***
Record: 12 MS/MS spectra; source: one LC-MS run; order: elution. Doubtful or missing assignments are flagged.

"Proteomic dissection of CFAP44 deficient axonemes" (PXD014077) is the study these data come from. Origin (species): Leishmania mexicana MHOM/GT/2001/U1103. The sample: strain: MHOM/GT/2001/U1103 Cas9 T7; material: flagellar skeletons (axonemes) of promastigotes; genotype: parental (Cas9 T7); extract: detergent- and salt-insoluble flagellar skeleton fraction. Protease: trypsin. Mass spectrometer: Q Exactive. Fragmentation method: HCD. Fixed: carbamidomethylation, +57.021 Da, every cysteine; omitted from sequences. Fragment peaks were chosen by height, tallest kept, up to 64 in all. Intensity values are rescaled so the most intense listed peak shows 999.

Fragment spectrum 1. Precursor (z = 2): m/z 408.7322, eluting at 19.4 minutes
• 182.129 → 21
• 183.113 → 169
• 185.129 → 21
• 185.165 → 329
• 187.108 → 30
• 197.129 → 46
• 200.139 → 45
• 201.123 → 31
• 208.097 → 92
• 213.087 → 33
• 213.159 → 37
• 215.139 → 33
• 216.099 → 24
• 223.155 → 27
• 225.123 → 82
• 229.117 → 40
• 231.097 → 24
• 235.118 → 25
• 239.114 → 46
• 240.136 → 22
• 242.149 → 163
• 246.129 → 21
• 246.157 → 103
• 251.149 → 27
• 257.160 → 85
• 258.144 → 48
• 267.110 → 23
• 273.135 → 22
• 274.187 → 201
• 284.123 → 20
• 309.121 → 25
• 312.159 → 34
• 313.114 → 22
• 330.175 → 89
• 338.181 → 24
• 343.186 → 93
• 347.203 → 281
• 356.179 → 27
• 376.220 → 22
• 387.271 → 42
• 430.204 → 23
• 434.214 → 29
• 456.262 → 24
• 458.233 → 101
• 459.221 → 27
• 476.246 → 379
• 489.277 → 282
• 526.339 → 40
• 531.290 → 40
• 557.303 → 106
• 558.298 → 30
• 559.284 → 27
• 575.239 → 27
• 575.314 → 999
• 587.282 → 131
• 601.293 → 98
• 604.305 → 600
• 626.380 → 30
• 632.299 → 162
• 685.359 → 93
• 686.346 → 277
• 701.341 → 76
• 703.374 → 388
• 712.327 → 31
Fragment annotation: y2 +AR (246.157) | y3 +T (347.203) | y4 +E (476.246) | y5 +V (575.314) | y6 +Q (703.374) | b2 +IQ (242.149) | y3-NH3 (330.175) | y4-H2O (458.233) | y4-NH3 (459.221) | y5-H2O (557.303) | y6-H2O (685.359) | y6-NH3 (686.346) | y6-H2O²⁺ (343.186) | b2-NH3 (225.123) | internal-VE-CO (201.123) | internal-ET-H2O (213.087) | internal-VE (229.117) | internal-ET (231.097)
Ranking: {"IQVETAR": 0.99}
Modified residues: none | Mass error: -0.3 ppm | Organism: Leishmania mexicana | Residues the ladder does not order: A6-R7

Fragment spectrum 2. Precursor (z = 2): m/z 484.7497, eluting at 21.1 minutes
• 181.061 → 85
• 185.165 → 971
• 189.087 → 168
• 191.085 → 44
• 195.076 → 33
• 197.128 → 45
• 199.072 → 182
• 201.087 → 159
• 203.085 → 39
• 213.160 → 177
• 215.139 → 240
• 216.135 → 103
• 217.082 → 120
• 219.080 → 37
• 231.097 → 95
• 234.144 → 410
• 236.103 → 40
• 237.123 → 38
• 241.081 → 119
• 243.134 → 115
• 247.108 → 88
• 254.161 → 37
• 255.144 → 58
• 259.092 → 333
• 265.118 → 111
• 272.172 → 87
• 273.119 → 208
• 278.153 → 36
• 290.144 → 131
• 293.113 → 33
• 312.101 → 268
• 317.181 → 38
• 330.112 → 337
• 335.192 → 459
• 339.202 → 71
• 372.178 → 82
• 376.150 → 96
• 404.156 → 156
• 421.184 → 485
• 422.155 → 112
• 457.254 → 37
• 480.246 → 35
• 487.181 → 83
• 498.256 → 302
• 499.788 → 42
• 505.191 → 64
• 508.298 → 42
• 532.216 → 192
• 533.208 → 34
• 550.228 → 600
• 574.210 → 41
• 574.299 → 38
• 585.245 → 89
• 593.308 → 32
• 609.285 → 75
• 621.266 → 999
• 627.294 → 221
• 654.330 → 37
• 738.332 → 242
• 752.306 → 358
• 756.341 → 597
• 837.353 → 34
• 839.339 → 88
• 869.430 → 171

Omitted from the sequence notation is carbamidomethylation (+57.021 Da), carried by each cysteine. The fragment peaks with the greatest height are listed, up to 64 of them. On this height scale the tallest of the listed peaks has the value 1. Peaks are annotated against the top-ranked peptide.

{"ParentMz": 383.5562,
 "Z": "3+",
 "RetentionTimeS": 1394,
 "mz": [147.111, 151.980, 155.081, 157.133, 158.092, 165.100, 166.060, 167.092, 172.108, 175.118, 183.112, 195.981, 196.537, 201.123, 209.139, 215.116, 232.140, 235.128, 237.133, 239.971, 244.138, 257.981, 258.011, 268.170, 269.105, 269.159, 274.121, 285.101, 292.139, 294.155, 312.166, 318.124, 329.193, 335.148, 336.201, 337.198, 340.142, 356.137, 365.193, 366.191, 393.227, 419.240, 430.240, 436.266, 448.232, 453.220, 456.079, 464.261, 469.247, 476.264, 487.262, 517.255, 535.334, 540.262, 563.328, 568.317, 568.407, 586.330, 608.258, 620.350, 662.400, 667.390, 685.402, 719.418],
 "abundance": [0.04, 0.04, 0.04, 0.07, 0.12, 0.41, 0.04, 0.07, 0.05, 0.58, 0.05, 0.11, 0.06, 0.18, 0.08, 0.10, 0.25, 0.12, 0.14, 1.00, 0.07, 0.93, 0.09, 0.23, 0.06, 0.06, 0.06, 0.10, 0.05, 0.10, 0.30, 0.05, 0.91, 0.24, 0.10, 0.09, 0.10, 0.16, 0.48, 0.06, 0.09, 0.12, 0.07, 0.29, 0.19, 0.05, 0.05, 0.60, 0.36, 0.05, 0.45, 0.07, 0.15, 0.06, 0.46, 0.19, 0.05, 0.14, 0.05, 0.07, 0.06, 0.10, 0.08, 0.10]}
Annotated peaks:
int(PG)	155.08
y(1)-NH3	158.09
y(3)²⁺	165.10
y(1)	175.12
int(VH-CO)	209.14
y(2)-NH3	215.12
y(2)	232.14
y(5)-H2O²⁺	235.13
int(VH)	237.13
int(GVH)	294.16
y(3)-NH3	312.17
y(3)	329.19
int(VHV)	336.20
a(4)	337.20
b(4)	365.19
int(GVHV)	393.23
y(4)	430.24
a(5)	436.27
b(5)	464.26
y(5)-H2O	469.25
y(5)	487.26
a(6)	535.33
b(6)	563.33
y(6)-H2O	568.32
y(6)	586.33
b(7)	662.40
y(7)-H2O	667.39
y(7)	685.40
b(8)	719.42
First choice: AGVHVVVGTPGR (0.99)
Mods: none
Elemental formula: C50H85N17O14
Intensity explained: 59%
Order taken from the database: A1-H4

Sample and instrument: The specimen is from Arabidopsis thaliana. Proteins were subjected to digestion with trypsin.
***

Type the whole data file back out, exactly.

Record: 12 MS/MS spectra; source: one LC-MS run; order: elution. Doubtful or missing assignments are flagged.

"Proteomic dissection of CFAP44 deficient axonemes" (PXD014077) is the study these data come from. Origin (species): Leishmania mexicana MHOM/GT/2001/U1103. The sample: strain: MHOM/GT/2001/U1103 Cas9 T7; material: flagellar skeletons (axonemes) of promastigotes; genotype: parental (Cas9 T7); extract: detergent- and salt-insoluble flagellar skeleton fraction. Protease: trypsin. Mass spectrometer: Q Exactive. Fragmentation method: HCD. Fixed: carbamidomethylation, +57.021 Da, every cysteine; omitted from sequences. Fragment peaks were chosen by height, tallest kept, up to 64 in all. Intensity values are rescaled so the most intense listed peak shows 999.

Fragment spectrum 1. Precursor (z = 2): m/z 408.7322, eluting at 19.4 minutes
• 182.129 → 21
• 183.113 → 169
• 185.129 → 21
• 185.165 → 329
• 187.108 → 30
• 197.129 → 46
• 200.139 → 45
• 201.123 → 31
• 208.097 → 92
• 213.087 → 33
• 213.159 → 37
• 215.139 → 33
• 216.099 → 24
• 223.155 → 27
• 225.123 → 82
• 229.117 → 40
• 231.097 → 24
• 235.118 → 25
• 239.114 → 46
• 240.136 → 22
• 242.149 → 163
• 246.129 → 21
• 246.157 → 103
• 251.149 → 27
• 257.160 → 85
• 258.144 → 48
• 267.110 → 23
• 273.135 → 22
• 274.187 → 201
• 284.123 → 20
• 309.121 → 25
• 312.159 → 34
• 313.114 → 22
• 330.175 → 89
• 338.181 → 24
• 343.186 → 93
• 347.203 → 281
• 356.179 → 27
• 376.220 → 22
• 387.271 → 42
• 430.204 → 23
• 434.214 → 29
• 456.262 → 24
• 458.233 → 101
• 459.221 → 27
• 476.246 → 379
• 489.277 → 282
• 526.339 → 40
• 531.290 → 40
• 557.303 → 106
• 558.298 → 30
• 559.284 → 27
• 575.239 → 27
• 575.314 → 999
• 587.282 → 131
• 601.293 → 98
• 604.305 → 600
• 626.380 → 30
• 632.299 → 162
• 685.359 → 93
• 686.346 → 277
• 701.341 → 76
• 703.374 → 388
• 712.327 → 31
Fragment annotation: y2 +AR (246.157) | y3 +T (347.203) | y4 +E (476.246) | y5 +V (575.314) | y6 +Q (703.374) | b2 +IQ (242.149) | y3-NH3 (330.175) | y4-H2O (458.233) | y4-NH3 (459.221) | y5-H2O (557.303) | y6-H2O (685.359) | y6-NH3 (686.346) | y6-H2O²⁺ (343.186) | b2-NH3 (225.123) | internal-VE-CO (201.123) | internal-ET-H2O (213.087) | internal-VE (229.117) | internal-ET (231.097)
Ranking: {"IQVETAR": 0.99}
Modified residues: none | Mass error: -0.3 ppm | Organism: Leishmania mexicana | Residues the ladder does not order: A6-R7

Fragment spectrum 2. Precursor (z = 2): m/z 484.7497, eluting at 21.1 minutes
• 181.061 → 85
• 185.165 → 971
• 189.087 → 168
• 191.085 → 44
• 195.076 → 33
• 197.128 → 45
• 199.072 → 182
• 201.087 → 159
• 203.085 → 39
• 213.160 → 177
• 215.139 → 240
• 216.135 → 103
• 217.082 → 120
• 219.080 → 37
• 231.097 → 95
• 234.144 → 410
• 236.103 → 40
• 237.123 → 38
• 241.081 → 119
• 243.134 → 115
• 247.108 → 88
• 254.161 → 37
• 255.144 → 58
• 259.092 → 333
• 265.118 → 111
• 272.172 → 87
• 273.119 → 208
• 278.153 → 36
• 290.144 → 131
• 293.113 → 33
• 312.101 → 268
• 317.181 → 38
• 330.112 → 337
• 335.192 → 459
• 339.202 → 71
• 372.178 → 82
• 376.150 → 96
• 404.156 → 156
• 421.184 → 485
• 422.155 → 112
• 457.254 → 37
• 480.246 → 35
• 487.181 → 83
• 498.256 → 302
• 499.788 → 42
• 505.191 → 64
• 508.298 → 42
• 532.216 → 192
• 533.208 → 34
• 550.228 → 600
• 574.210 → 41
• 574.299 → 38
• 585.245 → 89
• 593.308 → 32
• 609.285 → 75
• 621.266 → 999
• 627.294 → 221
• 654.330 → 37
• 738.332 → 242
• 752.306 → 358
• 756.341 → 597
• 837.353 → 34
• 839.339 → 88
• 869.430 → 171

Omitted from the sequence notation is carbamidomethylation (+57.021 Da), carried by each cysteine. The fragment peaks with the greatest height are listed, up to 64 of them. On this height scale the tallest of the listed peaks has the value 1. Peaks are annotated against the top-ranked peptide.

{"ParentMz": 383.5562,
 "Z": "3+",
 "RetentionTimeS": 1394,
 "mz": [147.111, 151.980, 155.081, 157.133, 158.092, 165.100, 166.060, 167.092, 172.108, 175.118, 183.112, 195.981, 196.537, 201.123, 209.139, 215.116, 232.140, 235.128, 237.133, 239.971, 244.138, 257.981, 258.011, 268.170, 269.105, 269.159, 274.121, 285.101, 292.139, 294.155, 312.166, 318.124, 329.193, 335.148, 336.201, 337.198, 340.142, 356.137, 365.193, 366.191, 393.227, 419.240, 430.240, 436.266, 448.232, 453.220, 456.079, 464.261, 469.247, 476.264, 487.262, 517.255, 535.334, 540.262, 563.328, 568.317, 568.407, 586.330, 608.258, 620.350, 662.400, 667.390, 685.402, 719.418],
 "abundance": [0.04, 0.04, 0.04, 0.07, 0.12, 0.41, 0.04, 0.07, 0.05, 0.58, 0.05, 0.11, 0.06, 0.18, 0.08, 0.10, 0.25, 0.12, 0.14, 1.00, 0.07, 0.93, 0.09, 0.23, 0.06, 0.06, 0.06, 0.10, 0.05, 0.10, 0.30, 0.05, 0.91, 0.24, 0.10, 0.09, 0.10, 0.16, 0.48, 0.06, 0.09, 0.12, 0.07, 0.29, 0.19, 0.05, 0.05, 0.60, 0.36, 0.05, 0.45, 0.07, 0.15, 0.06, 0.46, 0.19, 0.05, 0.14, 0.05, 0.07, 0.06, 0.10, 0.08, 0.10]}
Annotated peaks:
int(PG)	155.08
y(1)-NH3	158.09
y(3)²⁺	165.10
y(1)	175.12
int(VH-CO)	209.14
y(2)-NH3	215.12
y(2)	232.14
y(5)-H2O²⁺	235.13
int(VH)	237.13
int(GVH)	294.16
y(3)-NH3	312.17
y(3)	329.19
int(VHV)	336.20
a(4)	337.20
b(4)	365.19
int(GVHV)	393.23
y(4)	430.24
a(5)	436.27
b(5)	464.26
y(5)-H2O	469.25
y(5)	487.26
a(6)	535.33
b(6)	563.33
y(6)-H2O	568.32
y(6)	586.33
b(7)	662.40
y(7)-H2O	667.39
y(7)	685.40
b(8)	719.42
First choice: AGVHVVVGTPGR (0.99)
Mods: none
Elemental formula: C50H85N17O14
Intensity explained: 59%
Order taken from the database: A1-H4

Sample and instrument: The specimen is from Arabidopsis thaliana. Proteins were subjected to digestion with trypsin.